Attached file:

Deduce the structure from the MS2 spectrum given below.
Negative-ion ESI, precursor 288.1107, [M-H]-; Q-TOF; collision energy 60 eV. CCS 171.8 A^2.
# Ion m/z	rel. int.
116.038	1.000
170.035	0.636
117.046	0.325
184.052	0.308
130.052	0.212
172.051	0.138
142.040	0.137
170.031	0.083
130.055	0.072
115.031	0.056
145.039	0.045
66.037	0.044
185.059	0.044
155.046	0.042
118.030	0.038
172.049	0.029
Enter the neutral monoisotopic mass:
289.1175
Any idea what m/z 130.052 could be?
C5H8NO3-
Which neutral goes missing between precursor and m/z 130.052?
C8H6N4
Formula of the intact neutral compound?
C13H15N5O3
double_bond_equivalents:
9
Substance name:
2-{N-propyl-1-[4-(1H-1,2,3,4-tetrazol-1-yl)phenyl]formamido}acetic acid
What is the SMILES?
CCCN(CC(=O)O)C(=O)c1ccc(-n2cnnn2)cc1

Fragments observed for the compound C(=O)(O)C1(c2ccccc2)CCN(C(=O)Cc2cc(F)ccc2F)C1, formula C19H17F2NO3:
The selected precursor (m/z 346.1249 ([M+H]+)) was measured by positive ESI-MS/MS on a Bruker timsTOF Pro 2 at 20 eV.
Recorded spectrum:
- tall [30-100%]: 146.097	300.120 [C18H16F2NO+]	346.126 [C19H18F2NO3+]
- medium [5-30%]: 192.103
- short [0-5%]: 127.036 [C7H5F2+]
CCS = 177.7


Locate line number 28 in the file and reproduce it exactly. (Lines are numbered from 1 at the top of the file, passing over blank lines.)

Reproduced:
double_bond_equivalents: